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Windows 10 (MD-100) (In Production)

Configuring Modern Desktops12 H 5 M

Episodes
Episodes
  • Deploy Windows
    • Configure Language Packs
    • Migrate User Data
    • Migrate User Data Part 2
    • Perform a Clean Installation
    • Perform an in-place Upgrade
    • Windows Editions and Activation
    • Post-Installation Configuration
  • Manage Devices and Data
    • Manage Devices
    • Manage Local Users and Groups
    • Configure NTFS Permissions
    • Configure NTFS Permissions Part 2
    • Configure Shared Permissions
    • Configure Shared Permissions Part 2
    • Configure Devices Using Local Policies
    • Configure Devices Using Local Policies Pt.2
    • Manage Windows Security
    • Manage Windows Security Part 2
    • Manage Windows Security Part 3
    • Manage Windows Security Part 4
  • Configure Connectivity
    • Configure Networking
    • Configure Networking Part 2
    • Configure Networking Part 3
    • Configure Remote Connectivity
    • Configure Remote Connectivity Part 2
    • Configure Remote Connectivity Part 3
  • Maintain Windows

    Configure Language Packs

    29 M

    • Episode Description
    • Transcript

    In this episode, Aubri and Mike discuss configuring language packs. They look at how to obtain language packs and talk about the different formats available. Then they install an additional language on a Windows 10 machine.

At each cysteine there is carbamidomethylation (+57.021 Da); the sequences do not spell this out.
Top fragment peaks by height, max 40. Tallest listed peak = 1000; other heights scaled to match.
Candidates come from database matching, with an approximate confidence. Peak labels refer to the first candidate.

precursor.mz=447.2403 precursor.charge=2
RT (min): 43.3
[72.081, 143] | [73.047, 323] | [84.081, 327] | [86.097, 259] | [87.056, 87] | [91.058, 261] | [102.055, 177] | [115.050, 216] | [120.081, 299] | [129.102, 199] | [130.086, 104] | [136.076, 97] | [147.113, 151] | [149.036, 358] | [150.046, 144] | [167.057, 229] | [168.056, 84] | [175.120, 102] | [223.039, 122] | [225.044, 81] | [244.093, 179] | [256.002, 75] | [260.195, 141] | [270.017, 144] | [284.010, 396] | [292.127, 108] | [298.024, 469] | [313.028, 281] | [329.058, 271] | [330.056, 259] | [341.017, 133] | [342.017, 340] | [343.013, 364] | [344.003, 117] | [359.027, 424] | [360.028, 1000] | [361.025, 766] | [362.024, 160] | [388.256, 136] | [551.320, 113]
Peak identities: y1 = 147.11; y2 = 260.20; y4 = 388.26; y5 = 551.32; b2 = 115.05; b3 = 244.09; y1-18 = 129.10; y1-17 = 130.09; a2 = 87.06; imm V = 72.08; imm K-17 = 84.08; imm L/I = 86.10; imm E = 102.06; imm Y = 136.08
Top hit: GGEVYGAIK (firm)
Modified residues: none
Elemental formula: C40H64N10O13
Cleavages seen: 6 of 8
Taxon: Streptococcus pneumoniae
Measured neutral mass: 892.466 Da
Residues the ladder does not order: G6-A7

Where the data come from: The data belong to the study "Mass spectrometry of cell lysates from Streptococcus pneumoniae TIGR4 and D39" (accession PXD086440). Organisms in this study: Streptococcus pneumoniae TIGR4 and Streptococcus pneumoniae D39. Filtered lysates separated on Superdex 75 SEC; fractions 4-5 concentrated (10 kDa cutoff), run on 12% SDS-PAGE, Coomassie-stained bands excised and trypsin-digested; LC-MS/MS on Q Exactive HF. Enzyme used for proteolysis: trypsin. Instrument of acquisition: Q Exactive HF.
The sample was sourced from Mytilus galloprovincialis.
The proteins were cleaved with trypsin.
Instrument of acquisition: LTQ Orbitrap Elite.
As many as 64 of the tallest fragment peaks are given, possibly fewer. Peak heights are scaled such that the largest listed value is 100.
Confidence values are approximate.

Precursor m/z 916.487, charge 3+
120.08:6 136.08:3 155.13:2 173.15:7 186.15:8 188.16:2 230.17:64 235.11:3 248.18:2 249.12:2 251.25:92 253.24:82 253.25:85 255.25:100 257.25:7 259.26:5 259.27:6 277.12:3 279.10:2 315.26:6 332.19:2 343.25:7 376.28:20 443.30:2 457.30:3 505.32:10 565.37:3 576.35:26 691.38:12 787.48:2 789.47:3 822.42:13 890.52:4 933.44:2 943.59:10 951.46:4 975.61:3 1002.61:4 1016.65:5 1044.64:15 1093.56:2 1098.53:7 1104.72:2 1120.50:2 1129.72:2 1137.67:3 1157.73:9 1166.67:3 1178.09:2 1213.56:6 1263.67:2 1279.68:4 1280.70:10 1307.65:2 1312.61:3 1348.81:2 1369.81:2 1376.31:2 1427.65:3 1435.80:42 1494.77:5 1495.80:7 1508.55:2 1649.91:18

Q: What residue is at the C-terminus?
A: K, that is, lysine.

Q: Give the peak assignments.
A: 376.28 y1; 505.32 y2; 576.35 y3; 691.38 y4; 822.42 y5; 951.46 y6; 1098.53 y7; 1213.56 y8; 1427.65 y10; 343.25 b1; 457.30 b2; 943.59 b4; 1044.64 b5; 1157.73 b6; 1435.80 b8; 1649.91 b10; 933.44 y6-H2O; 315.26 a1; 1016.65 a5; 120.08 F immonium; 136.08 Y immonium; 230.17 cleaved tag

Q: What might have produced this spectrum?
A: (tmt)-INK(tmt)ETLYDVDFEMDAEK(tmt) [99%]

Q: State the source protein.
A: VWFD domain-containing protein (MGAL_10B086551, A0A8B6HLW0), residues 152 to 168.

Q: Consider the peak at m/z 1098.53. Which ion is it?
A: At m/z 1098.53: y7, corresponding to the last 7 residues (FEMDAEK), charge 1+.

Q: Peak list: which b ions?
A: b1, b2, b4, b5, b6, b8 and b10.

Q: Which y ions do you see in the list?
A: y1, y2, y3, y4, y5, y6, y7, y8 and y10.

Welcome to ITProTV. I'm your host Don Pezet. [CROSSTALK] [MUSIC] >> You're watching ITProTV. >> Hello and welcome to another exciting episode here at ITProTV. I'm your host Aubri Spurgin, and this is Windows 10. We are preparing for that MD-100 exam, and in this episode we are going to configure language packs. And the fellow who's gonna bring us all the information we need to know is Senor Mike Rodrick. >> Hola Aubri. How are you doing? [LAUGH] >> I'm doing great. How are you? >> I'm doing fine. Thanks for having me. Excited as always to be here. And yeah, we're gonna just kind of work our way down through this list of objectives as we're preparing for that MD-100. And one of the first ones in the list is installing language packs or configuring language packs as I like to say. >> Yes, right. >> That's a good place to start, right. >> Cool. >> And are pretty straight forward. Well you know when we think about language packs, obviously when we install Windows we have to pick at least one language, right, so that we can use our operating system. Usually the ISO that you're using is localized to you, like here my ENUS is gonna be installed automatically for me. I can detect that if I have Internet access, it can detect my region. If I have a multi-language ISO, again, it can try to detect what language. Or it'll ask me to pick, and you pick one. But after the fact, you might want to install additional languages. Could be that you need to add additional languages to your image to support multinational offices. Or maybe you're user or users work in multiple languages, so they need to be able to switch back and forth. Whatever the case may be, we need to be able to add more than that one that came with our Windows install. And that's the goal today is how do we do that? And let's start with just some basic info that they might get you with on the exam, and then we'll take a look at how we can actually accomplish this. We can add language and regional support to Windows 10 and Windows Server except for Windows Home, Home Single Language, and Home Country Specific. Which makes sense, right. If you have, we probably won't be dealing with that in our Enterprise environment, we're not gonna have the Home version of the operating system. But maybe you're supporting end users, maybe your job deals with selling PCs or supporting home users, or something like that. Understand that if you have a home single language, you can't add additional languages, which is kind of why they call it a single language, right. >> Right, makes sense. >> Yeah, I mean if you want to point it out, but once you hear it, you're like, duh, that makes sense, yeah. Also home country specific, you wouldn't be able to add additional language packs to it because, again, it's country specific. It's not meant to go anywhere else, be used anywhere else. But doubtful, I've never seen those editions, any home single language or home country specific, but they're out there and if you're dealing with one, understand that you can add a language back. >> Some countries deal with more than one language. >> They do. >> So how does that work out? >> That means you would not want to use that ISO to install Windows. >> Okay. >> Yeah. >> All right. >> You'd wanna buy a multi-language version of Windows or something else. >> Okay. >> Yep, for sure, for sure. All right, so we can't add it, except for those two. Again, they have at least one language pack, and there's language components. Now when we go to add our language packs, we can actually do what they call localization packages for Windows. And they used to be, and I say used to be because it is changing as we move through our newer versions of Windows 10. It used to be .cab files, dot C-A-B or short for cabinet file, which is very similar to a compressed file, like a WinZip file or something like that. The hierarchy of files in there. And it will include the UI elements, my user elements. That means the dialogue for text boxes, like when you see a message that says, do you want to continue, yes or no? I need that to be in a particular language, and I need the yes or no to be in the right language. So text for dialogue boxes, menu items, help files would also be updated assuming we get the appropriate language pack. And let's go out to my screen here, I've got the Microsoft page pulled up. You guys can go docs.microsoft.com. I'll throw this in the show notes for you because I did wanna point out a couple of things. As, again, Windows 10, changing so fast and that's what our exam is on, so we do need to be familiar with this. But when we look at language packs, they can still be CAB files. Even with Windows 10, we can still get these from Multi-language Pack ISO, from Microsoft, delivered as a CAB file. For example, they give you the example here of Microsoft Windows client language pack ESES, so that'd be Spanish from Spain I believe, .cab. There's also these, and let me zoom in if you can see that a little bit, I know that's a little small there. There are language interface packs, or LIPs as they like to call them. These are partially localized language packs, and they require a base language. For the exam that's really what I want you to understand, is that a LIP is a language interface pack and it's partially localized, meaning, I think the example they use here is French. So they've got this AMET, let's see if I can figure out what that one is. It would need a base language, so it might be a regional version of French. I think one of the examples they use in this documentation is Luxembourtgish, I'm not exactly sure what that is. But it requires that you already have the French language pack installed because it's not an entire language pack, it's just a few regional dialect type things, all right. We also have features on demand which gives me the ability to not install all the components in the beginning, save a little space maybe on my image and then if the user needs them they can install them. And we also have to worry about recovery languages possibly, right. You might wanna update the user interface for the Win PE environment. And not all language packs contain all these components. You might find some that just do the Windows dialog boxes and the help for handwriting. But they don't have text to speech support and things like that. Others are fully fledged out, are fleshed out and they have all of the different components. So you do have to pay attention to that. Do I need optical character recognition? Some of the language packs, especially some of the regionalized versions don't include that, all right. The base language pack might, but the regional pack might not. So you do have to pay attention to that. Now where we get these language packs can also be a challenge if you're trying to study, as you're practicing or testing this out. It was difficult for me, I know. You have to either go out to Microsoft's OEM site or Device Partner Center. So you need a volume license or you need to be an OEM that has access to this. If you're an IT professional, you can go out to your volume licensing site. If you're a builder or an OEM, you can go to the device partner or Microsoft's OEM site and get them from there. Either one of those locations will allow you to download the appropriate, either the pack itself or maybe an ISO that contains multiple packs in it. The other thing that you have to pay attention to, and I'll tell you this is probably one of the most frustrating parts about supporting Windows 10 currently, is the versioning and how fast they're changing. The language pack has to match the ISO or the version of Windows that you have installed. So if you have the language pack from 1709, but you're rolling out 1809 or 1803, it's not gonna work, all right. It will detect a version mismatch, and you're gonna have to go and get the appropriate one. So keep that in mind, you really have to pay attention to the build numbers and make sure that those hacks match or those versions match, right. All right, lets see, I believe that's probably enough. Again, I'll throw the link to this particular webpage in there so that you can go and do a little bit of research. Understanding just the basics of how languages are handled in Windows, and then knowing how to add them is really the key for this exam. And when we go to add our language packs, we have to decide, are we adding it into an online image or an offline image, right? If I've got, maybe Aubri comes to me and says, hey, I'm gonna be doing some work with our customers out in France. And I need French on my computer. I could add French to your computer, it'll be online, where you're just adding it to an existing install, or if we're opening up an office in France, and I need to deploy ten new laptops that all have English and French installed on them. Then I can do it, I can inject the language pack into our image, right? I can use a default WIM file, or I can create my own WIM file. And there's other ways, you can get into System Center and things like that, and handle this as well, but again, for this particular exam, it's really just looking at it from that client perspective. >> You know, that actually reminds me of when I use my Google Translate app, when I'm here in America and I'm just kind of looking up a word, I will have it online, but if I go to the country. I like to download it, in case I don't have Wi-Fi or data. And now I have this plethora of words in French, let's say. And it's really fun and great. It reminded me of this. >> Very good. Very similar in concept. I like it. All right. So, what do you say, we actually install some language packs? >> That would be amazing. >> All right, let's do it. Let's see, I think we've already got my screen pulled up here. I'm gonna jump over to a Windows 10 virtual machine, and what we're gonna do, if you're gonna add this, we're gonna do the offline first. Which means, we're gonna use tool like DISM, which is what I'm gonna use, there are other ways you can go about this. To mount up a WIM file, right, what we use to install our Windows image file. And we're gonna inject our language packs into that offline image. Then when we will deploy the image, the language is already there. They log in for the first time. They could go in their settings, and language, and they can choose to pick the appropriate language. So for that, there's a couple of things we're gonna do. I have got us ahead of the game a little bit. On my D drive of this Windows 10 machine, I have the Windows 10 Install.wim, already copied from the DVD over to my local hard drive. I'm gonna fire up PowerShell as an administrator, if it'll let me. There we go. We'll say yes to the good old UAC. And what I want to do is I want to mount that wim file. So that's gonna be dism/mount-image space / image file. I have trouble typing and talking at the same time. Colon. And then, I'm gonna cheat. I'll show you a little trick that I like to do. I love to use Windows and tab auto fill, especially for Windows pads. So I'm gonna hit a space, and then D:\, and where did I put the wim file? I put it in a folder called wim\win10eval, and then it's called install.wim. But once I've finished with that path, and taken advantage of the tab autofill, I need to get rid of that space. So see how I did that? Again, just a little cheat. You might or might not find that useful. /index:1 cuz remember, within a wim file, you can have multiple images, right? I wanna tell it which image I want to mount up, that I'm working with. And in my case, that's index number one/mountdir, or mount directory:D:\mount, and then I hit enter. And then we give this a minute, it's going to mount up the ISO, and when we come back, I will continue on. All right, that only took a couple of minutes, and the image has mounted up, so let's take a look at my screen here. We can see the operation completed successfully. So now we've mounted up that WIM file, so that we can manipulate it, and work with it. The next thing I wanna do is just run a little command to verify what packages currently exist in that WIM, so that we can prove that this working. And for that, it's just DISM/Image:, and then were did you mount the image? Well, remember, we used D:\mount. That's our virtual directory, or my pointer to that mounted image, so D:\mount and then space, /getdash, oops if I can spell that, Packages, and we hit Enter. And what it's gonna do is, it's gonna rifle through that image that's mounted up, and it'll list all of the packages. These are additional things that are installed in this particular version of Windows. And you'll see a lot of interesting things, like Windows Security SSP, and let me zoom in for you a little bit here. Prerelease client package, what else? Here's some language features, but you can see these are en us, en us, right? Because this is localized to me, this is the ISO I'd use here. What else, en us, language features, there's my handwriting. Notice that is also en us. And I think, there's my client language pack, and that is en-US. >> Can you make it a little bit bigger? >> I can, I'll zoom in just a little bit there. So there's my LanguagePack. I can also see things like, there's my LanguageFeatures-Handwriting, LanguageFeatures-Basic. So they'll do some of that OCR, the character recognition. And remember when I was talking about versions? You look at this number right here. That is what needs to match, when you talk about your installed version of Windows, or the Wim you're working with, and the language pack that you're getting. So I need to find a package that's 10.0.10586. And I can tell you, when I was setting up for this, that version is actually like one of the second or third releases of Windows 10, in 2015. So finding the right language pack and ISO for that was challenging, to say the least. All right. But, we've got it. So again, that was just a look to see what packages are currently installed. Notice there weren't any, or what did you say we wanted to do? What language you wanna install? >> We doing Spanish. Right. >> Spanish. Okay. We can do Spanish. Alright, so I have downloaded the ISO from Microsoft on our volume license site, and you can see the title up here, it's hard to read it LPLIPMULFRELELIP. That's just their language packs and lips, right, LIPS, Multi-user language, I think, is what that stands for. But anyway, that's not important. Inside x64, there's a folder called Language Packs. And inside there, are all of my different language packs. >> Right? And I think we'll just install them all. We don't wanna make the image any bigger than necessary. That's why we have these as separate files, and are not installed by default. >> How do you know which is which? Do you just have to kinda figure it out- >> You have to figure it out. >> Or does it say, is it, really, okay. >> Yeah, you have to kinda figure it out. >> For the most part it's easy, but some of them I have no idea. [LAUGH] >> Yes, from here, now if you go, and I'm gonna show you. To do it on a online version, it's a little bit easier to figure out what is what. But if you're using the ISO, yeah, you just have to know. >> Okay. >> All right, I'm sure there's a list of them somewhere, if we fired up being, we could probably find that. All right, but now that we've got that ISO mounted up, our next command is going to be to take one of those language packs, and then inject it into our image. For that again, we'll use dysim. Let me clear my screen, so I can get back to the top of the window there, and we're going to type in, dism /image:, and I've got to tell it what image am I working with. I might have more than one image mounted up. So just, d:\mount. Oops, and I can't type evidently, and my hand was not on the home row there, d:\mount/add-package/packagepath, and then the location. Now you could have copied those files off the ISO to a local folder. I could on the machine I'm working with I could have put them up in a network share. I just mounted up the ISO and I'm gonna do it from there. The package path colon, I'm sorry, it's not a colon. This one is actually an equals and then, I'm gonna again cheat, e colon, backslash. What is that, it's in the folder called x64, and it's not gonna let me to my tab autofill anyway. So e:\x64\langpacks\user is Spanish we're gonna go es-es\lp.cab, and I'll end my quote, and I'll hit. Make sure that is in the right path. I wanna verify that I've typed in that path correctly. So there's my es es, there's the lp inside there. We look at that path, e:\x64\langpacks\es-es and then lp.exe. So we should be good to go. >> All right. >> I'll hit Enter. And this'll take it a minute because it's going to inject that into our image. You can see the progress bar has started. And if you get to this point, you're pretty sure you did it correctly as long as you picked the right package. If it was gonna fail because of version numbers or anything like that, we would have seen that already. So we'll let this run and when it finishes, we will come back and we see what we got. All right, that took maybe five minutes on my machine. It'll depend on your hardware. It has finished so let's jump back on my screen and see what we've got. Really, you're not gonna see much. I can see that the operation completed successfully. And how I would verify if I wasn't sure, or if I wanted to just prove to myself, we could do another. In fact, I'll just use my up arrow here. I'll run that same command dism, image colon, and then the path to the mounted image and then forward slash get packages. We'll hit enter, let that run for a minute. See if I can maximize that, there we go. And what we should see, and I'll zoom in here in just second, as soon as I find a couple. If I scroll back up through this list, here I can see, Right, yes, yes, right? >> There's my language pack, if I go down a little bit further, let's see if we can see any additional ones. Some of these might have rolled. Sorry, it's really hard to move around when I'm zoomed in. So let me zoom out and I can zoom back in for you in just a second. There's another one, there's es es. And that's my pre-released client package. And it looks like that's about all I got for that one. But again, we can see that those packages were indeed added to that image. And now when I deploy that image, it'll already be there. So if somebody wants to switch to that particular language, they can go into their settings and they can pick from a drop down list, it should show up, all right? Now, in order to finish this process, if this was real world and I wanted to use this wim, I would need to unmount and commit the changes to that wim file. Remember, when you mount a wim file, you've got it loaded up and you're making changes to it, you can always quit and discard all your changes. Or you can choose to commit and actually write those changes back into the wim file as it packages it back up, and closes it, and writes it back to disk. So it's an easy step to forget and you can lose all your changes. We're not gonna wait for it to finish, I don't wanna actually sit here and wait for it. But what you would do, it would just be dism/, and you can do the commit as a separate command or you can do it when you unmount the image. If you wanna do it as a separate command, dism /commit-image /mount dir:d:\ mount, all right. So if we zoom in there you can see basically dism /commit-image and then the path to the directory where we have mounted up that particular image. I'll zoom back out. That would commit it but it wouldn't unmount the image, right? I could still go back and make additional changes to it, or whatever I needed to do. If I knew I was done, I could also commit the changes, and unmount it at the same time. That particular command is gonna be something like dism /unmount-image /mountdir:d:\mount >> That says counter instead of mount. >> What's that? I did, didn't I, oops, thank you, all right? So almost the same command here, we're just specifying unmount-image instead of commit-image, and we would add a /commit to commit those changes and unmount at the same time, or What do you think that would do? >> Get rid of it, [CROSSTALK] [LAUGH] >> It would get rid of my changes, right? It would throw all the changes away. Maybe I added the wrong language, and was shucks, that was the wrong one. I can go ahead and discard and unmount, all right? Now, I'm not going to, just because we wanna finish up this demonstration. [LAUGH] Do keep in mind, though, I will have to go back and unmount that image, otherwise it remains mounted up. So don't forget to unmount the image when you're done, either discard or commit your changes. One other command I do wanna show you while we're in here is what if I wanted to use dism for an online image, right? I can do dism /online /add-package /packagepath: and then, in my case it's on the DVD still, so e:\x64\langpacks\es-es.lp or something like that. And this switch here, online, says hey, this isn't a mounted wim file, this is the current running machine that I want to inject the package to. So, with an online image, when you're sitting at the particular laptop, you can use dism to do it this way, or you can go into your settings and you can add them that way. If you had already downloaded or had access to the language pack ISO, this might be the easiest way to do it, all right? But I'm not gonna do that, either. We are gonna close PowerShell. And the other way you do it in an online image is just use your settings. On Windows 10, I can go to my Settings from my Start menu. And then we can go into Time and Language. And then Language over there on the left hand side. And we'll maximize that for a second. And here I can see what my current Windows display language is. If I hit the drop down list, you'll notice I have nothing available in that drop down list. Because remember, by default, Windows just installs the one language pack, all right? There's add a Windows display language with Local Experience Packs. Below that I have Add Languages, in here I can see the current language. And then there's all these little icons, all right? And these are important. Because as you're browsing through the different language packs it, depending on what you want, might help you determine which pack to get. Some of them don't include all of the components, all right? This one, the first one there is the display language, the interface, things like that. The second one is text-to-speech. Does that particular language pack support text-to-speech? Does it support speech recognition, handwriting, as well as typing, all right? So I'm gonna zoom back out. This would take you to a little article about how to add language packs. We're just gonna click Add a Language. Now you do need to have Internet access. This is gonna reach out to Windows update and pull the files from there, right? Remember I was saying that as an IT professional, if we wanna do this to the image, we need that language ISO. You can do it with a reference image as well. You could give it Internet access and download the language pack that way in a reference image. What did you want to do for this one, Aubri? >> Russian. >> All right, let's see if we can find some Russian in here. We'll try their search, sometimes that works, sometimes it doesn't. Here I can see Russian. >> Ruski. >> And if I zoom in a little bit, you'll see that this is one of those languages that doesn't have all of the features, right? I don't see, what was that one? The dictation, right? The speech recognition. I do see text-to-speech, handwriting and display language, right? Some of these other ones, you notice, don't have, I don't know what you're gonna get with that because it doesn't look like much, right? [LAUGH] We're gonna select this one, though. I'm gonna zoom back out so we can see. And I will click, there's a nice little chart down here to tell you what the different ones are. I'll click next. And then because this one included multiple components, I might not want all of them, right? Handwriting and speech recognition, those take up a little bit of space when we install them. And maybe I don't need those features, I just want the basic typing, or I just want the language itself so that I can see Windows in Russian. And I don't need speech, and I don't need handwriting, right? I can save a little space. Now granted, nowadays, 12 megabytes doesn't seem like much, right? >> No. [LAUGH] >> Not with today's hard drives. But I do wanna point that out, you can pick and choose the different components that you want. All right, we'll go ahead and choose install. And we'll let that reach out, and it's gonna again pull from Windows Updates. We'll let this go for a minute, and when we come back, we'll take a look at our results. All right, so that didn't take too terribly long, let's take a look at what we have now. And what I wanted to show you before I do this was, will be displayed. Let me zoom in for you. Will be display language after next sign in. So you can see my drop down list has changed to Russian. Right now I have two languages in my drop down list, if you can see that there, right? And I'm gonna go ahead and sign out. And I'm gonna have to close my VM connection, because I've had a couple of issues with the resizing and the scaling. So once I've logged out, I'll log back in. Get that go full screen again. Log in as my user account. Oops. And let's see what we've got. Hopefully, well, I don't know, I won't be able to read anything, but we should see that it is Russian. Pretty obvious, right? In fact, I can just look at my desktop here, if I could zoom in. Zoom in not playing along. Zoom it has locked up on me. I get some. I don't know if you can see this down in the bottom corner, thank you, Titus. >> Cool. >> If I can get, there you go zoom it, it's starting to work now. All right, there you can see that even the warning about this not being active. Can you read that? >> I can. I don't know what it means, but [FOREIGN] Windows 10 [FOREIGN], okay. >> [LAUGH] Wow. >> You know, other stuff, I can read it, but I felt the pressure, so yeah. [LAUGH] >> Okay, well that was pretty impressive to me actually. But yeah, we can definitely see that Russian is now my display language. That's the little warning that you get telling me that I need to license my copy of Windows, I've got like 83 days left. If I go down here to my actions pane, you'll see the system is definitely switched over to Russian, right? If I zoom back out and I open up, I don't know, Windows Explorer, for example. There we go, we see more Russian. >> Yeah. >> All right, so the moral of the story is we can add additional languages to Windows. We can change the display languages, it just depends how we wanna go about it. If we're doing an offline image, we're gonna go and get those language packs as an OEM or a system builder. I can get those from Microsoft, as an IT pro, I'll get it from my volume licensing center. Or if I'm just an end user, I can simply open up my online image. I can go into my settings and I can go to Language, and I can pick a language and it will reach out to Windows Update and pull that language down and allow me to use additional languages. So there you go, working with language packs in Windows 10. >> All right, this has been configure it language packs in Windows 10. So thank you so much, Mike, for guiding us through that. Very neath stuff, I love learning how to mix and match the language on my computer or on my phone. So thank you all out there for watching, adios and [FOREIGN] from ITPro.TV. I have been your host Aubri Spurgin. >> And I'm Mike Rodrick. >> And we'll see you next time. [MUSIC] >> Thank you for watching ITPro.TV